Aloha Got Soul

Aloha Got Soul

STRUT RECORDS IS SET TO RELEASE ALOHA GOT SOUL FEBRUARY 19TH, 2016.

"Quite simply, the Aloha spirit, love and respect for others, embodied in the people of Hawai‘i’, will always be the main distinction between the islands and the mainland.” Scott Kohler, drummer


New on Strut for February 2016, ‘Aloha Got Soul’ encompasses a vibrant, varied, and inspired era of contemporary music made in Hawaii during the 1970s up until the early 1980s as jazz, rock, funk, disco and R&B co-existed alongside traditional and modern Hawaiian folk music.

Western music had influenced the music of Hawaii for over a generation. Ragtime fuelled the creation of hapa haole music (meaning “half Hawaiian, half Caucasian”) and a thriving recording industry brought Hawaiian music to the masses in the early 20th Century. By 1930, tourism in Hawaii had grown significantly and 1930 until 1960 was the “Golden Age” of Hawaiian music, with artists enjoying regular national radio and TV appearances, sold out revues at hotels across the nation and Hollywood stars singing hapa haole tunes on the silver screen.

By the 1960s, the bubble had burst. Hawaii’s identity was undergoing tremendous change: statehood into America in 1959, the advent of jet travel and the Vietnam War were the backdrop as Hawaii’s youth found inspiration in a new wave of international music: The Beatles, The Stones, The Rascals, Van Morrison, The McCoys, and many more.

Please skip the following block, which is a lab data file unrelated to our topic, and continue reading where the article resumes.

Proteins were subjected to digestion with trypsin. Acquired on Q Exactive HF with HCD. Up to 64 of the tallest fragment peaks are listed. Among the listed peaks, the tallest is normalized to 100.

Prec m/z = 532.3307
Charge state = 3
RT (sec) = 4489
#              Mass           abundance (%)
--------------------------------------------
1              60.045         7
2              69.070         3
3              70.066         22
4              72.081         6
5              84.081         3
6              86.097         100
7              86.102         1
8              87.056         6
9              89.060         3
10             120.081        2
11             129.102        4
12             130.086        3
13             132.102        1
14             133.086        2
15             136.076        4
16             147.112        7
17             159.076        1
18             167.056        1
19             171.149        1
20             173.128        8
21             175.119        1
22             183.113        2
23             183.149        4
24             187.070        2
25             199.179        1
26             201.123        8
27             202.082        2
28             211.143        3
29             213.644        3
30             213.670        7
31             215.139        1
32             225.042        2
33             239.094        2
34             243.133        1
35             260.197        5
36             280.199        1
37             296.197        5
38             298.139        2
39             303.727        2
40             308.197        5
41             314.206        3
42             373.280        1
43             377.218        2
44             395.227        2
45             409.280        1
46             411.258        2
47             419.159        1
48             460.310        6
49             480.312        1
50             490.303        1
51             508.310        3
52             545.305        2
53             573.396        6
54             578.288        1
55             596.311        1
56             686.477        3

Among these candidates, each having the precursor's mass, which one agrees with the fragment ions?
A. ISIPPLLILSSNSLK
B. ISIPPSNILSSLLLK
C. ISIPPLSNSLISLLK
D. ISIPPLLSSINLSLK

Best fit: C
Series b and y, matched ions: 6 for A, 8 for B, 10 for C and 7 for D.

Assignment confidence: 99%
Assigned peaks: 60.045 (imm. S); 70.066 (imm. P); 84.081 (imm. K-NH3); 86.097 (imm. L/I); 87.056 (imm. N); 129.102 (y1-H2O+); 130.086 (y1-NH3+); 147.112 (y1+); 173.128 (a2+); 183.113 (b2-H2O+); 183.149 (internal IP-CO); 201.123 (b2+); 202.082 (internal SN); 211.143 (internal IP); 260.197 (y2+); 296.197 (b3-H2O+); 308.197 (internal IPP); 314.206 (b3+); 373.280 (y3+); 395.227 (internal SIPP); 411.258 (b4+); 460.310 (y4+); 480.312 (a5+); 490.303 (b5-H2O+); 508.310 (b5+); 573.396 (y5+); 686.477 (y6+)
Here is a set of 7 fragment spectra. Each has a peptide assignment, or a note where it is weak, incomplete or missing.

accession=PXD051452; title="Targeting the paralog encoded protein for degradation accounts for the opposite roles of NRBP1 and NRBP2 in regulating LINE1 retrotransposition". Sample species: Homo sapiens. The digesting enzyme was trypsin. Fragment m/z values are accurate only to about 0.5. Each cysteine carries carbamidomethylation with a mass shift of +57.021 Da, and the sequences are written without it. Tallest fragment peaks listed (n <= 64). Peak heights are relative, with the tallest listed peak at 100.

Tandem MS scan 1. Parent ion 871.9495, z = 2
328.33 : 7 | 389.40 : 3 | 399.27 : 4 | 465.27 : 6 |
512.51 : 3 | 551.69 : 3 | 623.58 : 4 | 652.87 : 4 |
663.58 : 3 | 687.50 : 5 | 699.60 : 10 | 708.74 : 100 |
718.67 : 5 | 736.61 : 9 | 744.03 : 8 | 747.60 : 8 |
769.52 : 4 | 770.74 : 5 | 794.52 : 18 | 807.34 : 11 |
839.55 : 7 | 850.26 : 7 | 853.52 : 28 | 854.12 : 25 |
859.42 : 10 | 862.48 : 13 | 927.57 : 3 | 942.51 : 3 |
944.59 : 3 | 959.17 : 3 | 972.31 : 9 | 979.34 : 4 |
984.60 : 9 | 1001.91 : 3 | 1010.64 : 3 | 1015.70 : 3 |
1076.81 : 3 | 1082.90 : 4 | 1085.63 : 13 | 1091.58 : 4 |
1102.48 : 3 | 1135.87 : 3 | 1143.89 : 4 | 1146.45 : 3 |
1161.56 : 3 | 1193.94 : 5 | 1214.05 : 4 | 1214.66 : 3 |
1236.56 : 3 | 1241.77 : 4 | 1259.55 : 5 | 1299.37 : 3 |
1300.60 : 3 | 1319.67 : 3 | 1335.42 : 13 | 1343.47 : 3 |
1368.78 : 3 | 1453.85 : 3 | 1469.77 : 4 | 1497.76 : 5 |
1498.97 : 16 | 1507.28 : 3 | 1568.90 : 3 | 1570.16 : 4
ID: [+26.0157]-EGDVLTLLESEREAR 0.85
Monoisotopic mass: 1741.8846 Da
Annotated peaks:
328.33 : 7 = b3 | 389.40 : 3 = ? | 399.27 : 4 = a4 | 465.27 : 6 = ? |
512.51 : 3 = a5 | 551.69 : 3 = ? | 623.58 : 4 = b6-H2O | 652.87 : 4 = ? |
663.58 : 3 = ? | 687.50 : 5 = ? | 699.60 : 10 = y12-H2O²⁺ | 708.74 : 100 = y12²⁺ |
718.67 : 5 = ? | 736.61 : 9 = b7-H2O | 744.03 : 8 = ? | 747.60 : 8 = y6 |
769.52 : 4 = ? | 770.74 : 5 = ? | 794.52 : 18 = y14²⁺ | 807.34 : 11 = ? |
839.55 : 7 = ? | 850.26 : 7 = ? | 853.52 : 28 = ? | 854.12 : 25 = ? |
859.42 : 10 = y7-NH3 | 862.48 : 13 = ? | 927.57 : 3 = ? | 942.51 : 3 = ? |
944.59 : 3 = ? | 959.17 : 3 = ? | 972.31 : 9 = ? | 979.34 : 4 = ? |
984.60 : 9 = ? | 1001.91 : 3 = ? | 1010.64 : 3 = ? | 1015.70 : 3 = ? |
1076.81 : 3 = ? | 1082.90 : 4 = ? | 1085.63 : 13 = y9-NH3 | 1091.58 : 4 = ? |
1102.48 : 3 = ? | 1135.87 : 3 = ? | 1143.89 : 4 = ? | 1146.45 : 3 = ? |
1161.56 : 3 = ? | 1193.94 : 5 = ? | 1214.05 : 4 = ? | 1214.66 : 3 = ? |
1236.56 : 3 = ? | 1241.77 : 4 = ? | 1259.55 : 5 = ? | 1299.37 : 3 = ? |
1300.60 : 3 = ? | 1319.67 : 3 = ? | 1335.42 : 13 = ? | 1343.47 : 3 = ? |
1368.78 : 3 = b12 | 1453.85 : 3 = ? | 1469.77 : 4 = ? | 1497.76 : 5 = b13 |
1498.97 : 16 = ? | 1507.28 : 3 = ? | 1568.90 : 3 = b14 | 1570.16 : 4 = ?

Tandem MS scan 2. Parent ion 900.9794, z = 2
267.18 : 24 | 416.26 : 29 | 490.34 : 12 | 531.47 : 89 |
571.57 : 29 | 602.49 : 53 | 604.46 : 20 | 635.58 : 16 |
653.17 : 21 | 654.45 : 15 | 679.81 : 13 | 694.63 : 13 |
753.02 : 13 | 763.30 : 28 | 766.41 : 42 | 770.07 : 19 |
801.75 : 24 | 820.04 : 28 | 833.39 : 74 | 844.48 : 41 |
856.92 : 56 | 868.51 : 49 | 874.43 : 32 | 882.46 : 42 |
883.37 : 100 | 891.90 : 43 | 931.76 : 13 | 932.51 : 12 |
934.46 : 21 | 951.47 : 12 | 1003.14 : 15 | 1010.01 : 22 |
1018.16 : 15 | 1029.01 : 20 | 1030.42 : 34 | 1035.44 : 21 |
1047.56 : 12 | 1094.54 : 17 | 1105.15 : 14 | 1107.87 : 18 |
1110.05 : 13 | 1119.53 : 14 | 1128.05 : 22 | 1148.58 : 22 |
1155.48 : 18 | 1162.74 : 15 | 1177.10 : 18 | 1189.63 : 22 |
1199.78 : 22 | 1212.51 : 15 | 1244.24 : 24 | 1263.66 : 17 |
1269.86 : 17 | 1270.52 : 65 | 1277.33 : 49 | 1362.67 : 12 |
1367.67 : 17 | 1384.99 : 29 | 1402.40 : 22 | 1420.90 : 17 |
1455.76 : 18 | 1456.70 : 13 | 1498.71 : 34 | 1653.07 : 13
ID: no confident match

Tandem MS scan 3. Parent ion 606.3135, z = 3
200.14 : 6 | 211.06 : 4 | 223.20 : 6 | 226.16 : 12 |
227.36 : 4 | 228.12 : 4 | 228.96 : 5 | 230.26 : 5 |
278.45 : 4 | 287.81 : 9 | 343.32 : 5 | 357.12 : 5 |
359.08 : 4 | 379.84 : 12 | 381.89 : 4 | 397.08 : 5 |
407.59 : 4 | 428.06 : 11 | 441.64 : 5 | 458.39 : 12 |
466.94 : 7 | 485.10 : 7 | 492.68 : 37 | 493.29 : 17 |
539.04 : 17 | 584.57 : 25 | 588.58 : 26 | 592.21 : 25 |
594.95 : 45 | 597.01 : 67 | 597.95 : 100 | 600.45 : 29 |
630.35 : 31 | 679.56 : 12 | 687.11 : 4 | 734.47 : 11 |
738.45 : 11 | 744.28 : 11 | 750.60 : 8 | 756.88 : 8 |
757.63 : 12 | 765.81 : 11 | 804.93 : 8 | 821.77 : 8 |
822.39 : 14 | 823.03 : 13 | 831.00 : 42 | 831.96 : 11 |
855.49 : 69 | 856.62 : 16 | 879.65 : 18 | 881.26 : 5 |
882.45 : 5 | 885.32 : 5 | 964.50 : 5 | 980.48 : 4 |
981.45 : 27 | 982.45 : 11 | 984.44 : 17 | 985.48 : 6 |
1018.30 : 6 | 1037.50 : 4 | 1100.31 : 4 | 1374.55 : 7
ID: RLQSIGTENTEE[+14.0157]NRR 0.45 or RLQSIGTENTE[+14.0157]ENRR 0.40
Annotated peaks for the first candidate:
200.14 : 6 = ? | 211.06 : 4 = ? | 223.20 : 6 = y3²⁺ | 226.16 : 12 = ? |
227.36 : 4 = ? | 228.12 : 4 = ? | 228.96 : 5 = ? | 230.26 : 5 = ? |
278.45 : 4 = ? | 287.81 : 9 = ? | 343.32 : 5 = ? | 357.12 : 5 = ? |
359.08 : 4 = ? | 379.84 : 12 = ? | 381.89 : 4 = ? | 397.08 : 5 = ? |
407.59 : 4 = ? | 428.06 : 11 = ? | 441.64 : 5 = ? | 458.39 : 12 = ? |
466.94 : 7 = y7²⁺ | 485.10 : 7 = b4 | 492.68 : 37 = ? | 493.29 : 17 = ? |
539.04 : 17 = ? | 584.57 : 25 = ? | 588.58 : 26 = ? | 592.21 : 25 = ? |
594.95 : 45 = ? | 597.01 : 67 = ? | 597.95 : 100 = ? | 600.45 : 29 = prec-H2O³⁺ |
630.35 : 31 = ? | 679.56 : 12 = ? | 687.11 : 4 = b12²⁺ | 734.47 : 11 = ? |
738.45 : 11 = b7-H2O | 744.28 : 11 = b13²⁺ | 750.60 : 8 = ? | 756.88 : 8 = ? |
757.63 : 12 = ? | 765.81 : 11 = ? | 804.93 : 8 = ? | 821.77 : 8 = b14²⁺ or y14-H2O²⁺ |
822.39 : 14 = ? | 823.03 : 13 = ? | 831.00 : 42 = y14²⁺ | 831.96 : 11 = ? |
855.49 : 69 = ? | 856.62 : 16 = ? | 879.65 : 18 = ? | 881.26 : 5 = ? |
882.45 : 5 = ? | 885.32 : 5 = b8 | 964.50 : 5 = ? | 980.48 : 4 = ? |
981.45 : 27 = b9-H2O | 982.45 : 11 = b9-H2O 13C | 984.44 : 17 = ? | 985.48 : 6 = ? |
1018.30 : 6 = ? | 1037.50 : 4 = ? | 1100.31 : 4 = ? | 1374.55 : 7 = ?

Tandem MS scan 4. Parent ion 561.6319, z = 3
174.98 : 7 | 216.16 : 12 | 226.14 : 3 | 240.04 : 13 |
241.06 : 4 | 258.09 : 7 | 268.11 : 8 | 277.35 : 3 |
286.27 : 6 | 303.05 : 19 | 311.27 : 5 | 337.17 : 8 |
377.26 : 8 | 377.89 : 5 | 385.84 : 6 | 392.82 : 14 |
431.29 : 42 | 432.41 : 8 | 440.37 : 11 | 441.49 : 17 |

The first major influencer on the scene was Tom Moffatt, the first DJ to play rock music on the radio in Hawaii, in 1955. Moffatt became (and still is) one of Hawaii’s most prominent concert promoters, bringing top mainland acts to the islands and pairing them with local support acts. Garage bands flourished: guitarist Mike Lundy co-formed The Deltones while still in his early teens and bassist Robin Kimura formed Greenwood, one of the most popular bands on the high school dance circuit. Waikīkī was filled with clubs during the ‘70s, attracting locals and tourists every evening. Ask any original musicians what their favourite nightspots were and you’ll hear a different list each time: The Point After, Infinity’s, Hawaiian Hut, Spats, Cock's Roost….

One of the first local artists to usher Hawaii into the soul-jazz sounds of the 1970s was Seawind, then known as Ox. Formed in the early ‘70s, Seawind found success on the Waikīkī nightclub circuit as inimitable jazz-funk innovators and became the go-to openers for mainland acts like Tower Of Power and Herbie Mann before releasing their first album on the revered CTI label.

Other artists came through a contest for new talent called ‘Home Grown’. Radio broadcaster Ron Jacobs – who launched Hawai‘i’s first Top 40 station, K-POI, in 1959 – produced the contest series for aspiring local artists to be able release their music on a compilation and begin building their careers. Singer Nohelani Cypriano won it with her crate digger staple ‘Lihue’, an instant hit on radio stations. Others, like Marvin Franklin, didn’t reach as far - his winning entry on ‘Home Grown III’: a soul surfer jam entitled ‘Kona Winds’, achieved limited success on release but the track has endured, most recently picked up by DJs like Mark Barrott and Andras Fox.